Logging Off Google Wi-Fi Station Is Actually A Necessary Call With A Silver Lining

By  |  February 19, 2020

It’s not the first time the American multinational technology company is truncating a product with an initial glory, but the winding down of Google Station was not a development everyone expected. 

Google made it quite clear they wanted to bring more people online in different parts of the world with the free Wi-Fi service. One may think they’re only going back on that decision and dumping Station in the Google Graveyard

But this rather controversial development comes with a silver lining, especially in places that had a prior low amount of people connected to the internet. 


Not everyone saw the wind down coming, but the signs were there. The first off the Wi-Fi forecast hit Lagos when Google Station went offline at the Ikeja City Mall. Considering just about how many people the service had enabled to surf the internet, it was a bummer for most to learn it had issues.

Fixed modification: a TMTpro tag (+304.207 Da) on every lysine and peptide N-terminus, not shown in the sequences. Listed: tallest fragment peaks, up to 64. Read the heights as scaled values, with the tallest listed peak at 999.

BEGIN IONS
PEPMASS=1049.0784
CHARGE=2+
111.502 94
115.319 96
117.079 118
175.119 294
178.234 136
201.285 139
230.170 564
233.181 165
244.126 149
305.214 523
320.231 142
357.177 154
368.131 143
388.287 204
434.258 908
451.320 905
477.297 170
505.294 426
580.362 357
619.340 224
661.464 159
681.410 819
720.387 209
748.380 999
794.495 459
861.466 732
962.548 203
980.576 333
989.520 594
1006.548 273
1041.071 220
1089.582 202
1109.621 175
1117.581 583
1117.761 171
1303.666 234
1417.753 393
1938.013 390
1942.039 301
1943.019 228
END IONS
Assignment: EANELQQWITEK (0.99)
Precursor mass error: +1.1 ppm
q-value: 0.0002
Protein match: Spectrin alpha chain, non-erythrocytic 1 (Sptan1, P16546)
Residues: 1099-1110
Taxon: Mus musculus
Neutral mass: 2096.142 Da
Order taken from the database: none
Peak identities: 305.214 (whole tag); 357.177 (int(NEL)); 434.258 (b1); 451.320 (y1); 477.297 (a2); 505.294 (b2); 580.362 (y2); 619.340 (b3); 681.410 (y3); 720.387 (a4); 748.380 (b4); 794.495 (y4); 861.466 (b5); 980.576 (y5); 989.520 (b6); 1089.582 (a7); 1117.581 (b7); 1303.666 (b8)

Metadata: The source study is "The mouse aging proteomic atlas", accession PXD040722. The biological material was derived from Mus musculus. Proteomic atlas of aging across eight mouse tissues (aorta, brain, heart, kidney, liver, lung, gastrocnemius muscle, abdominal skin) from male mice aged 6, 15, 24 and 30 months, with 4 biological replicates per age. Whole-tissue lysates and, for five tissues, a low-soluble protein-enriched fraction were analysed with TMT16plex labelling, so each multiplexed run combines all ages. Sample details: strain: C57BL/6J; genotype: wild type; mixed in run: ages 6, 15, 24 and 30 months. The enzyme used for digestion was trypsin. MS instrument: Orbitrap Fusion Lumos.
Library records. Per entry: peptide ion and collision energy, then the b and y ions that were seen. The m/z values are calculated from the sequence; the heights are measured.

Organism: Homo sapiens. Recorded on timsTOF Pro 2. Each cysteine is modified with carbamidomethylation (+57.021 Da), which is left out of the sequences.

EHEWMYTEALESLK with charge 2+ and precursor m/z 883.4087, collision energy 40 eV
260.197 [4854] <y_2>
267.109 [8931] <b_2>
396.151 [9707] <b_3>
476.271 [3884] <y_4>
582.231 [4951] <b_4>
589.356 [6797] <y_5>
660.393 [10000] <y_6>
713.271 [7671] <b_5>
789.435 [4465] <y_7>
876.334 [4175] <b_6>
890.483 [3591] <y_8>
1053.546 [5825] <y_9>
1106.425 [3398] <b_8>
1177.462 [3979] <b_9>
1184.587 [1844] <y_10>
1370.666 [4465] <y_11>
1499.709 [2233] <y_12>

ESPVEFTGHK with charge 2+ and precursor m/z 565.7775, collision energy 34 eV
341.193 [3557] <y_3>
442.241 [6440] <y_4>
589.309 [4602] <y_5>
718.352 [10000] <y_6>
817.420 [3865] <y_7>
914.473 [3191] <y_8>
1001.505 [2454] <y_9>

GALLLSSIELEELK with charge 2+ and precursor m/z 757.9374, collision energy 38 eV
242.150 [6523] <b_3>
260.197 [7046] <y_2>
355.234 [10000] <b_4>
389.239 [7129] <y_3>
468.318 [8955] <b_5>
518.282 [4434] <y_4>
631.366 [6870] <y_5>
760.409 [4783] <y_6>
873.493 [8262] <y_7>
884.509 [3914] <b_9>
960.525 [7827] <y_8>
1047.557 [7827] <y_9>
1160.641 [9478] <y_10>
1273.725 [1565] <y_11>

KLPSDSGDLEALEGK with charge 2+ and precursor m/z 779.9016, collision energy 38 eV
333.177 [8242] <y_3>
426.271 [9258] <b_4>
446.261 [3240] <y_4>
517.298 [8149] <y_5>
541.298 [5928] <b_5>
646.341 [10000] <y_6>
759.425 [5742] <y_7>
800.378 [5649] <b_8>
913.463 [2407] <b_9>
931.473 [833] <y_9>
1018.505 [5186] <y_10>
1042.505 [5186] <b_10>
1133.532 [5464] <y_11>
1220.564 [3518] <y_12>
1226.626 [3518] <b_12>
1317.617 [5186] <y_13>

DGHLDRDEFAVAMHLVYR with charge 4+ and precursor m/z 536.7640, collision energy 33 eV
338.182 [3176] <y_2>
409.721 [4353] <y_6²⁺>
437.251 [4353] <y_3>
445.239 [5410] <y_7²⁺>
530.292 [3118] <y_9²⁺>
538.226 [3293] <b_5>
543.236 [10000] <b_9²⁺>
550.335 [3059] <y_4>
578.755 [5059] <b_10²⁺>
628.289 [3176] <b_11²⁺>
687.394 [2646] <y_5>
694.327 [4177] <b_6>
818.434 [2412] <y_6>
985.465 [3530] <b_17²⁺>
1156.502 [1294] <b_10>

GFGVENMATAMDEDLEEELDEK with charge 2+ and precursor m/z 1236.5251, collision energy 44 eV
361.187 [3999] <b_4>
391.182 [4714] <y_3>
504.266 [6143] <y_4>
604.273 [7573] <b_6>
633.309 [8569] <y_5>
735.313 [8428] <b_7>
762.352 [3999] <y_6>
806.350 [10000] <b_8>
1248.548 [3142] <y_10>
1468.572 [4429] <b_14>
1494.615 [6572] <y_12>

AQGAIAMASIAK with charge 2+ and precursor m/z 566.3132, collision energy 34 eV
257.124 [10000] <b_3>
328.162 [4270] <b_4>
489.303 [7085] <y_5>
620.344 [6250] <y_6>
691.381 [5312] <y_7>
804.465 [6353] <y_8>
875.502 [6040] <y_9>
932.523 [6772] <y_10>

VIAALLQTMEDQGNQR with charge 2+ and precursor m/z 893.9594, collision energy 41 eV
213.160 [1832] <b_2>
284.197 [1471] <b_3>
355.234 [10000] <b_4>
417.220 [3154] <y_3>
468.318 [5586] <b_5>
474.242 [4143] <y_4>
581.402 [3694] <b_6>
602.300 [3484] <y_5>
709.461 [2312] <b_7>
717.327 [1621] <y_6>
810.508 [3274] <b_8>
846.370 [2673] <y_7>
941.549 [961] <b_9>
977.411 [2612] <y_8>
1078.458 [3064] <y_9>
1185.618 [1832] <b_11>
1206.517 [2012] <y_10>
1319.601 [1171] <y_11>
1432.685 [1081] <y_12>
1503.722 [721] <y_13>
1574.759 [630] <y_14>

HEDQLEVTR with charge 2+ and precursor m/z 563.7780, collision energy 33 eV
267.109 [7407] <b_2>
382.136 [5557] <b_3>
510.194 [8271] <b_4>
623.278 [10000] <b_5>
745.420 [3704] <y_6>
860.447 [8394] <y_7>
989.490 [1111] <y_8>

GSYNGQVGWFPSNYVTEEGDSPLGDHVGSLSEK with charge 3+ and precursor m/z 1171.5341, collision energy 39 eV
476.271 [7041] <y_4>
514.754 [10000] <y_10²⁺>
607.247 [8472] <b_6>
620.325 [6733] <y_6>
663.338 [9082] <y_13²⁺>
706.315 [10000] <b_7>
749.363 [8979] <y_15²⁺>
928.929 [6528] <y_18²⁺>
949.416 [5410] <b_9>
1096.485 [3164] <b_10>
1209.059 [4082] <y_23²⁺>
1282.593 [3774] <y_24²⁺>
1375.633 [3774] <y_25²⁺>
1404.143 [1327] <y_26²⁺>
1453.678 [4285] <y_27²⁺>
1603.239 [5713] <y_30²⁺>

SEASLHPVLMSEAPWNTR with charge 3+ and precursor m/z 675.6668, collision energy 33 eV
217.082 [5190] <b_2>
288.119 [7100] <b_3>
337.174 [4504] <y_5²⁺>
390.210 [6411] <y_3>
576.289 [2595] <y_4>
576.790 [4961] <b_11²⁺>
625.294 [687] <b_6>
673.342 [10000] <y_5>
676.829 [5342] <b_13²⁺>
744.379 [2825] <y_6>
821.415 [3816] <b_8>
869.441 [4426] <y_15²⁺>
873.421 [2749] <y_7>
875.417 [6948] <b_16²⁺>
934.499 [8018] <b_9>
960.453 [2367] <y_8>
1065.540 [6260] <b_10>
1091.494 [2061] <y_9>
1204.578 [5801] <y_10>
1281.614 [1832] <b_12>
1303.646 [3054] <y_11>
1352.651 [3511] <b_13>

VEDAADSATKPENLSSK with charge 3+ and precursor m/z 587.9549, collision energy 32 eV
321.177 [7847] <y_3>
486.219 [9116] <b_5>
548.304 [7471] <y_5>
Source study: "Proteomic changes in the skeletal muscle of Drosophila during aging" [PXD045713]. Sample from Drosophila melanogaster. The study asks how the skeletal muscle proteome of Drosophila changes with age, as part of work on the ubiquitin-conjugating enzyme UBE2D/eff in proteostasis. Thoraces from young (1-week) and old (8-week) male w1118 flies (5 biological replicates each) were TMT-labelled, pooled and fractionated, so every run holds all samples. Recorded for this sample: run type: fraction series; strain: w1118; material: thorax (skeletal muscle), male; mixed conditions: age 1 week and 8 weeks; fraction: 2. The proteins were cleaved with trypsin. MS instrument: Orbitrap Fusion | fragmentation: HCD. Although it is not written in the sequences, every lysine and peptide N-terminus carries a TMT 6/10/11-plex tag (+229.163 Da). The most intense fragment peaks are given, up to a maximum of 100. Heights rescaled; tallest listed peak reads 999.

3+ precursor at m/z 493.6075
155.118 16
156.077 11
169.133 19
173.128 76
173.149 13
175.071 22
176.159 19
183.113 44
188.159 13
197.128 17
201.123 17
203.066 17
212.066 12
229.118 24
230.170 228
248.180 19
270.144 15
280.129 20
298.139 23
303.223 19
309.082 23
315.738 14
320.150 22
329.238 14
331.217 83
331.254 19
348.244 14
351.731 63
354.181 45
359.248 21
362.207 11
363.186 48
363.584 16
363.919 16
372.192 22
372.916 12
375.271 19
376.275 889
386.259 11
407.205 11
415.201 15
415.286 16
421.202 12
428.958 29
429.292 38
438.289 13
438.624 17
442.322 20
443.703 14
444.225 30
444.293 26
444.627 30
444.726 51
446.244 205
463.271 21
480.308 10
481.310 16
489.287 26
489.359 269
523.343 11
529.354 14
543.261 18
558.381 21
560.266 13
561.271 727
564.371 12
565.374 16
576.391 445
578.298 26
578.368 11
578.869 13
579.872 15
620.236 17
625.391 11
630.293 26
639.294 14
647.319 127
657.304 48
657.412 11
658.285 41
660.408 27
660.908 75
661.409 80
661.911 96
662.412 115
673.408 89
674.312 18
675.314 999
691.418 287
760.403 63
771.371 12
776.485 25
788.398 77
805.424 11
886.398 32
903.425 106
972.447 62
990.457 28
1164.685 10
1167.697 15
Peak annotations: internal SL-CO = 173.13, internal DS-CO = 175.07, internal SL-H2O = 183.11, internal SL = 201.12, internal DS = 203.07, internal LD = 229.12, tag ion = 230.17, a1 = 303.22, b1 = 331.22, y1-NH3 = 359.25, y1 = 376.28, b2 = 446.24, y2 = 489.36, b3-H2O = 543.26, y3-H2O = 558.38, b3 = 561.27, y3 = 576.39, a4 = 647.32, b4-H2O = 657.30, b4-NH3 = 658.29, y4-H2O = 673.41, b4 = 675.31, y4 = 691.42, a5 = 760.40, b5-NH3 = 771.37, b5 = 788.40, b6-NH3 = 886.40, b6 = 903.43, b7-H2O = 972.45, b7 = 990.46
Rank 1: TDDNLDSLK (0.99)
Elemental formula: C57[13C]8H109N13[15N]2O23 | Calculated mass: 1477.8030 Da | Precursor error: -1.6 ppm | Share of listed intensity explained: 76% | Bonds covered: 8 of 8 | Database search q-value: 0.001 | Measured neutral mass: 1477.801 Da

Though there were connection issues in other locations such as Computer Village – an unofficial tech district in Lagos – Google seemed bullish by rolling out the service in South Africa just three months ago. It also replicated the efforts in other parts outside Africa, even Thailand.

When the firm came brandishing free Wi-Fi in Nigeria, it made known it wanted to cover 200 locations in the country by 2019. But those ambitions came up short as Lagos and Abuja only got Station’s coverage,  accounting for significantly fewer locations. 

In India, the service was challenged by Mukesh Ambani, the country’ wealthiest man, one year after it was launched. The telecom network, Reliance Jio, offered Indians a heckload of 4G data packages free of charge, occasioning an extended competition that cajoled other operators into slashing their tarrifs. 

Mission Accomplished But What Changed?

Google wanted to bring millions of people online for the first time – and it succeeded. In India, for example, Google Station rolled out in over 400 railway stations in India. In other parts of the world, it launched thousands, working alongside a number of partners.